During the rise and fall regions of the follower, $\rho $ is varied according to the shape of the cam profile and it remains constant during the dwell position. The expression of in Equations (5) and (6) is substituted by:
$\rho =k+S$ (7)
Where S is the follower displacement with respect to the angle of cam shaft rotation. For a complete rotation of cam, is ranging from k to $k+h$ , where is the distance from the cam centre to the nearest position of the follower centre and h is the maximum lift of the follower. In this study the values of k, h and the crank shaft rpm are considered as 4cm, 5cm and 240rpm respectively. There are many possible motions such as linear, simple harmonic, parabolic, cycloidal etc. for the follower during its rise and fall. The equations of follower displacement (S) with respect to the angle of cam shaft rotation for ($\theta $ ) various types of motion are given in the Table 1 where m, p and c are the constants.
Types of motions |
Follower displacement equation |
Linear |
$S=m\theta +c$ |
Parabolic |
$S=p{\theta}^{2}+m\theta +c$ |
Simple harmonic |
$S=m(1-\mathrm{cos}p\theta )$ |
Cycloidal |
$S=m(p\theta -\mathrm{sin}p\theta )$ |
Table 1 Amplitude in mill volts of the Lead-1 of electrocardiography in sheep
*Significant (P≤0.05); ^{NS}Not significant (P>0.05)
To accomplish the computational plotting of the cam profile, some basic weaves like plain and twill have been chosen with one third dwell period. Different types of basic motions such as linear, simple harmonic, single parabolic, double parabolic and cycloidal for the heald shaft during its lifting and lowering movement have been considered in this study.
The profile of each cam consists of four parts, namely lifting, dwell at top position, lowering and dwell in bottom position. Table 2 & Table 3 depict the actual lifting and lowering equations of the follower displacement (S) corresponding to different cams used in the shedding operation for plain and $\frac{3}{1}$ twill weaves, respectively. The values of S during the dwell at top and bottom positions are remaining constants which are h and 0, respectively. For designing a specific type of cam profile, firstly the corresponding equations of S during the periods of lifting, dwell at top position, lowering and dwell at bottom position are replaced in Equation 7. Then the Equations 5 and 6 are used to find the coordinates of x and y over a range of $$\theta $$ from 0 to $2\pi $ radians for obtaining the cam profile. MATLAB coding was used for the purpose of plotting.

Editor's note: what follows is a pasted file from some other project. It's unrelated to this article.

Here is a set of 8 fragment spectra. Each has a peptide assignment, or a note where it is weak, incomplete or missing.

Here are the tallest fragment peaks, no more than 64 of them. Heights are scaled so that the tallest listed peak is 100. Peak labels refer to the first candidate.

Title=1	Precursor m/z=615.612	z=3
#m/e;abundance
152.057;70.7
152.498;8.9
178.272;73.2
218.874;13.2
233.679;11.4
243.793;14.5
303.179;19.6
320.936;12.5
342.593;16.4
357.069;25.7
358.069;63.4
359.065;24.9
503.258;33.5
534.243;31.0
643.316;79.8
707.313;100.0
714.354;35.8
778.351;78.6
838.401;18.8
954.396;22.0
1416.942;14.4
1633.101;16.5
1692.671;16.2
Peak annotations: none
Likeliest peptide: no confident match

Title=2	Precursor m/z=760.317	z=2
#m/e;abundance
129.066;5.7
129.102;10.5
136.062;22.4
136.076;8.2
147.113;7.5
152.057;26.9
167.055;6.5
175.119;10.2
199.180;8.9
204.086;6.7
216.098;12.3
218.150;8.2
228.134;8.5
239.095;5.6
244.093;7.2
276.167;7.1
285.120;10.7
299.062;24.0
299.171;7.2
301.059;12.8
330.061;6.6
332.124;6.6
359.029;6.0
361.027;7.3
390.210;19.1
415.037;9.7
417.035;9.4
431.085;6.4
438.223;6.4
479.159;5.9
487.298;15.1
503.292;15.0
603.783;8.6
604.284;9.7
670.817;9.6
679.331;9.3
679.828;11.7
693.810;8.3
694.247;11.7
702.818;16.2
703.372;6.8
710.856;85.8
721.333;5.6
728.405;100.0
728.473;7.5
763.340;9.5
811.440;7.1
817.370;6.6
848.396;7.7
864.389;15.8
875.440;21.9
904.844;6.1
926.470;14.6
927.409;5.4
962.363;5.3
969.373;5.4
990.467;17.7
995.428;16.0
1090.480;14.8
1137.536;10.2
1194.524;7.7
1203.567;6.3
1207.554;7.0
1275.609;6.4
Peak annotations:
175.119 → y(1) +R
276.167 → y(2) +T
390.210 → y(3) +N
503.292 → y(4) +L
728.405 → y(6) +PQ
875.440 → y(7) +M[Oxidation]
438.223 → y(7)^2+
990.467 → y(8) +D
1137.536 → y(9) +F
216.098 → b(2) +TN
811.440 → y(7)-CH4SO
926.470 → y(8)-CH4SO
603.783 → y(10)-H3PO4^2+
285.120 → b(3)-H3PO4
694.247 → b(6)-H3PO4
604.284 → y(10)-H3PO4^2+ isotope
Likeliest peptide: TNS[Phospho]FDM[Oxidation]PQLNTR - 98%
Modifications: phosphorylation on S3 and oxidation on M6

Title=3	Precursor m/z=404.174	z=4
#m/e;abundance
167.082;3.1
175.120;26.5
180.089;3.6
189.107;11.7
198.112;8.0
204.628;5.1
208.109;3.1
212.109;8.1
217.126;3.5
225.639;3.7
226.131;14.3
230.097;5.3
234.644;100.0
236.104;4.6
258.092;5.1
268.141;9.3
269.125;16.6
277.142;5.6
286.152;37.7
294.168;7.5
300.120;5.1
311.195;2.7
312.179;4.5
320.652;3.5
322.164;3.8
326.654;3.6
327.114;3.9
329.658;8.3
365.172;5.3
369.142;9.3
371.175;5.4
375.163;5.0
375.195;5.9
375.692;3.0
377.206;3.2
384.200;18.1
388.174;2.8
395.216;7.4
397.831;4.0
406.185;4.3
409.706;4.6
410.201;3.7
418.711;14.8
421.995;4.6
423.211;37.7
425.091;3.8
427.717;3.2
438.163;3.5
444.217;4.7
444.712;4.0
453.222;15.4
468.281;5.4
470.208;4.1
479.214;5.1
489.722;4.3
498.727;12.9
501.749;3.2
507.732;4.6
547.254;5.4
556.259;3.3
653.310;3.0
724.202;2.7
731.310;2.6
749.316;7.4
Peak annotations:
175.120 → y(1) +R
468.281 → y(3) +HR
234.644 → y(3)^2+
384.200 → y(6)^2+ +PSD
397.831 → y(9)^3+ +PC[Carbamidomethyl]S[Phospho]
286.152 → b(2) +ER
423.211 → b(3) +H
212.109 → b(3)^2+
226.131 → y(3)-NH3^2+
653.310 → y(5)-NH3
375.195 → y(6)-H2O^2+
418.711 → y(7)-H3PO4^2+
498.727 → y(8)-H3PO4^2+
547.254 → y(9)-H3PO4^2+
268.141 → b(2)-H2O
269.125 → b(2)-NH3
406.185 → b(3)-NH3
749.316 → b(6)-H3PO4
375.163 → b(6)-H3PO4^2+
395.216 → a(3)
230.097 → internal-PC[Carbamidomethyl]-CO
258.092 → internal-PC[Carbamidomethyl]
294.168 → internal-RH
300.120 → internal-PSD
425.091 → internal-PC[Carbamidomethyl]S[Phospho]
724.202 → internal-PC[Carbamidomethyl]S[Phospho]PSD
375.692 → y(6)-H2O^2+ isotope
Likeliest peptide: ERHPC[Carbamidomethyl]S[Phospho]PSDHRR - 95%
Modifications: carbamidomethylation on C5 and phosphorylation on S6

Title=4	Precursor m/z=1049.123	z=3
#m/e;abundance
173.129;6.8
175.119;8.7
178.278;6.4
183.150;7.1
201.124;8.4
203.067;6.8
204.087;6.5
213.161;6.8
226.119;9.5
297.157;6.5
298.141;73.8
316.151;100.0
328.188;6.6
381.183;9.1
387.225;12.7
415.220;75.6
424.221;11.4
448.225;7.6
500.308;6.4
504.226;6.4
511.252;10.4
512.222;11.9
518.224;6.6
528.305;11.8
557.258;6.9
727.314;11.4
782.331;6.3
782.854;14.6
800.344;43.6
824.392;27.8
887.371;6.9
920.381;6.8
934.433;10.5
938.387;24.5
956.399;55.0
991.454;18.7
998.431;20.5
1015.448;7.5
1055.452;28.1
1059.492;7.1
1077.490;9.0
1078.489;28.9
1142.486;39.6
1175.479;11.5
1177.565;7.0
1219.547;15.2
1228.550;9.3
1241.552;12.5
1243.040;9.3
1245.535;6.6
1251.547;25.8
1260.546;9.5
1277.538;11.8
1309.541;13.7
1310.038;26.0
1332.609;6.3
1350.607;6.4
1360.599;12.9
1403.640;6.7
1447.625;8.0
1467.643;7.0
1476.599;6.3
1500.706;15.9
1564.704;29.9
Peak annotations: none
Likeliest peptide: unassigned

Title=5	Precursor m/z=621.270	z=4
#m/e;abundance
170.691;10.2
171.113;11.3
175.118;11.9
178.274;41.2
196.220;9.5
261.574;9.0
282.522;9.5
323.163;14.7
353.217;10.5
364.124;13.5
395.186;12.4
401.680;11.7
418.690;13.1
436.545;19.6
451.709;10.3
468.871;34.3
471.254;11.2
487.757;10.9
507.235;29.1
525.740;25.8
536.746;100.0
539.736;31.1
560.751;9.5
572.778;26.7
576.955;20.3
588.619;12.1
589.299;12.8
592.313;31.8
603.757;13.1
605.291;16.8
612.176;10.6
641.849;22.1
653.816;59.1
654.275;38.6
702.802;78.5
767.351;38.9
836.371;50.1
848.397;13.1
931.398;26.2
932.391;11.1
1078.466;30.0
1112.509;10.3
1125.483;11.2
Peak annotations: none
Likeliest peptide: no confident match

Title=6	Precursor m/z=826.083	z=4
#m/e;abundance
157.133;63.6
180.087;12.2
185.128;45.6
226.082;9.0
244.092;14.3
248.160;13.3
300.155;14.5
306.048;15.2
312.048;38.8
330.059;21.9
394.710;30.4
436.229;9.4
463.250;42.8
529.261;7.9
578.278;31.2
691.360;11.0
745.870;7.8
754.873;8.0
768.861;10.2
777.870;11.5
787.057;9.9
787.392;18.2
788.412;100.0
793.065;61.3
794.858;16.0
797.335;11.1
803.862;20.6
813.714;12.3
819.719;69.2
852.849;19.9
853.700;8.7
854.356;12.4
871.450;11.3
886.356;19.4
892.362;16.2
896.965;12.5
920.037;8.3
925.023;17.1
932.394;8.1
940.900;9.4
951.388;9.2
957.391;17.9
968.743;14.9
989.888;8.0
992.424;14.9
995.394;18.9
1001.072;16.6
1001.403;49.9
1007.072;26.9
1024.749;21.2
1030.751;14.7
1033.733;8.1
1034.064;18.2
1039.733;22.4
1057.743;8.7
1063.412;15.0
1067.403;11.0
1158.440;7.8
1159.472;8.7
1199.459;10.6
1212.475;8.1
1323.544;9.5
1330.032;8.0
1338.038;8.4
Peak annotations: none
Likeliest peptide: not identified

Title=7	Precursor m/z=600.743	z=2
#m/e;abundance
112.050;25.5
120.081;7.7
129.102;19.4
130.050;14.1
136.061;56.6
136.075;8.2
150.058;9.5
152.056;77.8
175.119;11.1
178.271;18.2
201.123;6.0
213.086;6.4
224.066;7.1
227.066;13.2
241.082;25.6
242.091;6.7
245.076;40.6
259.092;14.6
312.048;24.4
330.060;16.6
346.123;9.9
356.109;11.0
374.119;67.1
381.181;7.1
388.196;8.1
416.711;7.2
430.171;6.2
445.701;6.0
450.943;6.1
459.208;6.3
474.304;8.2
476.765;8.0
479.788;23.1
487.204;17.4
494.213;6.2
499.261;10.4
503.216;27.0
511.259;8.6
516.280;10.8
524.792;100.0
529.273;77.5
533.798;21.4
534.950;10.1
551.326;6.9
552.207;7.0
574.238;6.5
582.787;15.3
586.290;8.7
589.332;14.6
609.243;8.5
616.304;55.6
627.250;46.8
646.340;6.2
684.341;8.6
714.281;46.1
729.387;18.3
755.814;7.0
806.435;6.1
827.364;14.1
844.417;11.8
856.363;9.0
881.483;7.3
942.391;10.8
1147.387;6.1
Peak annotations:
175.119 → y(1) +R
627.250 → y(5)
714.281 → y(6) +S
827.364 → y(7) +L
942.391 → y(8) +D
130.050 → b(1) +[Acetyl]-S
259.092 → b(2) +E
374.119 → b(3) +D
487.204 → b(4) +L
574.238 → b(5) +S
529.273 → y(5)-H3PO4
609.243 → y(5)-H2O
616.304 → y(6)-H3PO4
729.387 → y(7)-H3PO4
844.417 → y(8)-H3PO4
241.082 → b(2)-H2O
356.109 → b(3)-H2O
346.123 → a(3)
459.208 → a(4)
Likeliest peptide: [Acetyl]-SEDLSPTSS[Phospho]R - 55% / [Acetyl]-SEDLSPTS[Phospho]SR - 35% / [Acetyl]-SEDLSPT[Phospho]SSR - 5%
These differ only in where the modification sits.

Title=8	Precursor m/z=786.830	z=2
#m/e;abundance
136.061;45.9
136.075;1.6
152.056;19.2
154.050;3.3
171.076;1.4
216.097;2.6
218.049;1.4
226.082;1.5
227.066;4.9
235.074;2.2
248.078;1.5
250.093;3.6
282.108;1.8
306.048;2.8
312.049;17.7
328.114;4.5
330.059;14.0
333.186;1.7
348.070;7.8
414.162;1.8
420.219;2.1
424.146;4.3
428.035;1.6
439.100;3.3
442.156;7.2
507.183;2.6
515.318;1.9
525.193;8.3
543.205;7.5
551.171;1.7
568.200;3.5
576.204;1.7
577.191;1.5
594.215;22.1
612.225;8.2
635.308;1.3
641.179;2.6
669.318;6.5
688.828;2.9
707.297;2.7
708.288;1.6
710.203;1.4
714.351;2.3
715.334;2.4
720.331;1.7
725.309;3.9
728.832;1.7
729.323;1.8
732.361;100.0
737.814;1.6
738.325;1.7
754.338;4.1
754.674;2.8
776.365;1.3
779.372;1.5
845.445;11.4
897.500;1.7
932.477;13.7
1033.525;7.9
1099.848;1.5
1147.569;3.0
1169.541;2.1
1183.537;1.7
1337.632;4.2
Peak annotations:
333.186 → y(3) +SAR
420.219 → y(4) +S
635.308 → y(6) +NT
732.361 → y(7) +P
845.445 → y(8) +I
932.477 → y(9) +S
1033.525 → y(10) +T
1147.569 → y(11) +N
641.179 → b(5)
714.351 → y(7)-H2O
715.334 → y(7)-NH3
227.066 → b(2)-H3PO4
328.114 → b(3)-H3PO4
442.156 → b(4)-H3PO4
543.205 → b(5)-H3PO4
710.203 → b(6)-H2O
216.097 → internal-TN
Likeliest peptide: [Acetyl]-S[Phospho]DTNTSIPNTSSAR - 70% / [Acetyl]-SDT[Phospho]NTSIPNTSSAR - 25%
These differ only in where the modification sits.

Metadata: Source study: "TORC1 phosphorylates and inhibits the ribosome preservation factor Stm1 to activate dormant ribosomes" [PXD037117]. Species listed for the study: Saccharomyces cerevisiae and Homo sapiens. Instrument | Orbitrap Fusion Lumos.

Cam type |
Lifting of follower $0\le \theta \le \frac{2\pi}{3}$ |
Lowering of follower $\left(\pi \le \theta \le \frac{5\pi}{3}\right)$ |
Linear |
$S=\frac{3h}{2\pi}\theta $ |
$S=-\frac{3h}{2\pi}\theta +\frac{5h}{2}$ |
Simple harmonic |
$S=\frac{h}{2}\left(1-\mathrm{cos}\frac{3\theta}{2}\right)$ |
$S=\frac{h}{2}\left\{1-\mathrm{cos}\left(\frac{3\theta}{2}-\frac{\pi}{2}\right)\right\}$ |
Single parabolic |
$S=\frac{9h}{4{\pi}^{2}}{\theta}^{2}$ $S=\frac{9h}{4{\pi}^{2}}{\theta}^{2}$ |
$S=\frac{9h}{4{\pi}^{2}}{\theta}^{2}-\frac{15h}{2\pi}\theta +\frac{25h}{4}$ |
Double parabolic |
$S=\{\begin{array}{c}\frac{9h}{2{\pi}^{2}}{\theta}^{2},0\le \theta \le \frac{\pi}{3}\\ -\frac{9h}{2{\pi}^{2}}{\theta}^{2}+\frac{6h}{\pi}\theta -h,\frac{\pi}{3}\le \theta \le \frac{2\pi}{3}\end{array}$ |
$S=\{\begin{array}{c}-\frac{9h}{2{\pi}^{2}}{\theta}^{2}+\frac{9h}{\pi}\theta -\frac{7h}{2},\pi \le \theta \le \frac{4\pi}{3}\\ \frac{9h}{2{\pi}^{2}}{\theta}^{2}-\frac{15h}{\pi}\theta +\frac{25h}{2},\frac{4\pi}{3}\le \theta \le \frac{5\pi}{3}\end{array}$ |
Cycloidal |
$S=\frac{h}{2\pi}\left(3\theta -\mathrm{sin}3\theta \right)$ |
$S=-\frac{h}{2\pi}\left\{3\left(\theta -\pi \right)-\mathrm{sin}3\left(\theta -\pi \right)\right\}+h$ |
Table 2 Lifting and lowering equations of follower displacement for different cams used in plain weave design
Cam type |
Lifting of follower $\left(0\le \theta \le \frac{\pi}{3}\right)$ |
Lowering of follower $\left(\frac{\pi}{2}\le \theta \le \frac{5\pi}{6}\right)$ |
Linear |
$S=\frac{3h}{\pi}\theta $ |
$S=-\frac{3h}{\pi}\theta +\frac{5h}{2}$ |
Simple harmonic |
$S=\frac{h}{2}\left(1-\text{cos}3\theta \right)$ |
$S=\frac{h}{2}\left\{1-\text{cos}\left(3\theta -\frac{\pi}{2}\right)\right\}$ |
Single parabolic |
$S=\frac{9h}{{\pi}^{2}}{\theta}^{2}$ |
$S=\frac{9h}{{\pi}^{2}}{\theta}^{2}-\frac{15h}{\pi}\theta +\frac{25h}{4}$ |
Double parabolic |
$S=\{\begin{array}{c}\frac{18h}{{\pi}^{2}}{\theta}^{2},0\le \theta \le \frac{\pi}{6}\\ -\frac{18h}{{\pi}^{2}}{\theta}^{2}+\frac{12h}{\pi}\theta -h,\frac{\pi}{6}\le \theta \le \frac{\pi}{3}\end{array}$ |
$S=\{\begin{array}{c}-\frac{18h}{{\pi}^{2}}{\theta}^{2}+\frac{18h}{\pi}\theta -\frac{7h}{2},\frac{\pi}{2}\le \theta \le \frac{4\pi}{6}\\ \frac{18h}{{\pi}^{2}}{\theta}^{2}-\frac{30h}{\pi}\theta +\frac{25h}{2},\frac{4\pi}{6}\le \theta \le \frac{5\pi}{6}\end{array}$ |
Cycloidal |